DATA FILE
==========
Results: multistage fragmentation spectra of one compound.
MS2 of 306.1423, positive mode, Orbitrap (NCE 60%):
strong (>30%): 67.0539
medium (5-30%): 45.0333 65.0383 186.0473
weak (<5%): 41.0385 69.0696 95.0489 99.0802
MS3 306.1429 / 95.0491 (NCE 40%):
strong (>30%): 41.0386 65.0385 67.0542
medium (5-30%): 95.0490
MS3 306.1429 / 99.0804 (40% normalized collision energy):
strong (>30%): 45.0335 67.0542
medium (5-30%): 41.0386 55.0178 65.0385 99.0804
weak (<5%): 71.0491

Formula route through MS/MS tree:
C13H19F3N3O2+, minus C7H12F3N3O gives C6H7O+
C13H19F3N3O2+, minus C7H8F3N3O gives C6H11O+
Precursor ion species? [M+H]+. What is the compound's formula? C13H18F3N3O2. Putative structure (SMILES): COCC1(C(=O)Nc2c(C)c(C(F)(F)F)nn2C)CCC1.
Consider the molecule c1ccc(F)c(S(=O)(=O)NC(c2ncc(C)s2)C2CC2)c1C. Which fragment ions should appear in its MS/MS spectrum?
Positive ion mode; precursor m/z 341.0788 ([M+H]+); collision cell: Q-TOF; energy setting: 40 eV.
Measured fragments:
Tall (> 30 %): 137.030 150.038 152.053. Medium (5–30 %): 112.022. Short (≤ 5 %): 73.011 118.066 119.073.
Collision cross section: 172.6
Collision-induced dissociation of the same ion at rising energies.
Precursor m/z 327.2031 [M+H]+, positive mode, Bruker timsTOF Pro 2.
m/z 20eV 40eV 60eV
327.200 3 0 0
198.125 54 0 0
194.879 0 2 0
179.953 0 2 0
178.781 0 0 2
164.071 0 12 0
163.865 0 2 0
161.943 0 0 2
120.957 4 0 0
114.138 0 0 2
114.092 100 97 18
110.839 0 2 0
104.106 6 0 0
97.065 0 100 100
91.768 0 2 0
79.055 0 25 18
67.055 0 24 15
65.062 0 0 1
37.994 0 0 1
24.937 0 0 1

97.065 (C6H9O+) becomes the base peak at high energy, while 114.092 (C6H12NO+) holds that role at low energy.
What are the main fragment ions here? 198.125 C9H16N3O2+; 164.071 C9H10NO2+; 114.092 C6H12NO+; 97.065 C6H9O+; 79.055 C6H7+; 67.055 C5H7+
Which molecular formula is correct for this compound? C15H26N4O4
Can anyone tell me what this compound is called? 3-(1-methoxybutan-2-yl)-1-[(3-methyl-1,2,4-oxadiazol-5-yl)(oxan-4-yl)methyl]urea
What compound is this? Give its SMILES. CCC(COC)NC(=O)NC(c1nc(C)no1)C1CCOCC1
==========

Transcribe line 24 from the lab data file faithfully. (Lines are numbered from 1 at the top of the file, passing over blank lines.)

m/z 20eV 40eV 60eV